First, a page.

Analysis of the human kinome using methods including fold recognition reveals two novel kinases.
|Title||Analysis of the human kinome using methods including fold recognition reveals two novel kinases.|
|Publication Type||Journal Article|
|Year of Publication||2008|
|Authors||Briedis KM, Starr A, Bourne PE|
|Keywords||Amino Acid Sequence, Computational Biology, Humans, Protein Conformation, Protein Kinases, Proteins, Proteome, Software|
BACKGROUND: Protein sequence similarity is a commonly used criterion for inferring the unknown function of a protein from a protein of known function. However, proteins can diverge significantly over time such that sequence similarity is difficult, if not impossible, to find. In some cases, a structural similarity remains over long evolutionary time scales and once detected can be used to predict function.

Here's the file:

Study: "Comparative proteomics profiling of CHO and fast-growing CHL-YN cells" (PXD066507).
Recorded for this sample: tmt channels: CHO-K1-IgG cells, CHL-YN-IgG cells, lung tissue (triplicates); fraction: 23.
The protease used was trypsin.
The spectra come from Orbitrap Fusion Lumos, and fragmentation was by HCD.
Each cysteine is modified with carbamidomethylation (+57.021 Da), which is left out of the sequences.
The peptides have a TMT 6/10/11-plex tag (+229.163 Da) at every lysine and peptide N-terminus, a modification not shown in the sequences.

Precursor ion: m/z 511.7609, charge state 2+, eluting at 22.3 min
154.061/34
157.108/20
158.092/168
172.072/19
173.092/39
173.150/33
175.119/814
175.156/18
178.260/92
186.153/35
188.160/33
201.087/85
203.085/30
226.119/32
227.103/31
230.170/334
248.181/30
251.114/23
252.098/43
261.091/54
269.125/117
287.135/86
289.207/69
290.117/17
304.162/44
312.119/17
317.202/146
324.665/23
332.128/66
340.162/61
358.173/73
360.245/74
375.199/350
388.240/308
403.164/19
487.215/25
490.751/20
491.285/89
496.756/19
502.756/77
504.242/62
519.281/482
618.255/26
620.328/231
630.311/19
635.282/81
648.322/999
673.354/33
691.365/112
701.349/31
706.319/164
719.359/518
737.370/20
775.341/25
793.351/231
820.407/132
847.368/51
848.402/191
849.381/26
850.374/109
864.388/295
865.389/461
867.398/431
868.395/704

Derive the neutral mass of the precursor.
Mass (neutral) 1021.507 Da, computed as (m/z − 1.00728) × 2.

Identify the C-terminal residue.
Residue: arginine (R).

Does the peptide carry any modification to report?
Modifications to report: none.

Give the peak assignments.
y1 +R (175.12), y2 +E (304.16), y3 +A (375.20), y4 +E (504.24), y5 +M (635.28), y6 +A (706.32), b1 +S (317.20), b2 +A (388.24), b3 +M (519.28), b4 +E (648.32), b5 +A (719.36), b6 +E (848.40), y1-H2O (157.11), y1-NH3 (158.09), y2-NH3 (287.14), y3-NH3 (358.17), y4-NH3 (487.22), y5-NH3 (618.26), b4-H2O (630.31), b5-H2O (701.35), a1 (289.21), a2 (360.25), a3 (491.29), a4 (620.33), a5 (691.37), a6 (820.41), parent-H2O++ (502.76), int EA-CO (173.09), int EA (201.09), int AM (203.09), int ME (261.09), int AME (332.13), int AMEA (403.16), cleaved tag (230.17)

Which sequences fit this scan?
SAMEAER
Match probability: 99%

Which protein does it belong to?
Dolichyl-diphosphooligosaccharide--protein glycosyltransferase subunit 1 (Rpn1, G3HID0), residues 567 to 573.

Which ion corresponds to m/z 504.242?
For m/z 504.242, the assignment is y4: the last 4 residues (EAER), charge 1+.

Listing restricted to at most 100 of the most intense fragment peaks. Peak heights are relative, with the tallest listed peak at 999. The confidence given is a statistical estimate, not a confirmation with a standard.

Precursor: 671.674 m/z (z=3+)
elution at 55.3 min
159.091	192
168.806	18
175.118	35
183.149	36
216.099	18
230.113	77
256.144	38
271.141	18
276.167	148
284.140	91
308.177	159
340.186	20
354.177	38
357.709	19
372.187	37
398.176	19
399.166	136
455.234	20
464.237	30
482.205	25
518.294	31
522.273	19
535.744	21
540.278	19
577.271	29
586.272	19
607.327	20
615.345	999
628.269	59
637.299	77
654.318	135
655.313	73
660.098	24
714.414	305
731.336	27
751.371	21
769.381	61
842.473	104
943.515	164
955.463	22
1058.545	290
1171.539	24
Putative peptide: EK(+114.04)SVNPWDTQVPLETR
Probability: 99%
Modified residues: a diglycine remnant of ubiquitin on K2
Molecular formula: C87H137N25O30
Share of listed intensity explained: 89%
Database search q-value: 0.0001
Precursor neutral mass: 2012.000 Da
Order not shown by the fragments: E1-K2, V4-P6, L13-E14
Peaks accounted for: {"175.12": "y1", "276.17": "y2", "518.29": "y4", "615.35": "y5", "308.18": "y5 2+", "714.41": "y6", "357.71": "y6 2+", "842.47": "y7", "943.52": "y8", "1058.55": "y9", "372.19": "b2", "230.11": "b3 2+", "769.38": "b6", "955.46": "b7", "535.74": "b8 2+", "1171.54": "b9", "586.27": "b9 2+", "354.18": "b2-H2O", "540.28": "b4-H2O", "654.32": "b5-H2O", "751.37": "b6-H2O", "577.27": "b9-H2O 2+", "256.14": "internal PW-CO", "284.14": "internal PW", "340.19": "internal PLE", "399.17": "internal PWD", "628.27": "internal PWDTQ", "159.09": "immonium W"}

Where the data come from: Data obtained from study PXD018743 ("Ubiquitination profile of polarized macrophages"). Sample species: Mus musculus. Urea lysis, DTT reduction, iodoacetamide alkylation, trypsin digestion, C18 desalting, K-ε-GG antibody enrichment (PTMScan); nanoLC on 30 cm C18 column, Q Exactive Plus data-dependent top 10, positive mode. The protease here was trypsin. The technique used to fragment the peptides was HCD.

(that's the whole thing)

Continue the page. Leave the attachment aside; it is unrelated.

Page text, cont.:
METHODOLOGY/PRINCIPAL FINDINGS: Here we employed a high-throughput approach to assign structural and functional annotation to the human proteome, focusing on the collection of human protein kinases, the human kinome. We compared human protein sequences to a library of domains from known structures using WU-BLAST, PSI-BLAST, and 123D. This approach utilized both sequence comparison and fold recognition methods. The resulting set of potential protein kinases was cross-checked against previously identified human protein kinases, and analyzed for conserved kinase motifs.
CONCLUSIONS/SIGNIFICANCE: We demonstrate that our structure-based method can be used to identify both typical and atypical human protein kinases. We also identify two potentially novel kinases that contain an interesting combination of kinase and acyl-CoA dehydrogenase domains.
|Alternate Title||PLoS ONE|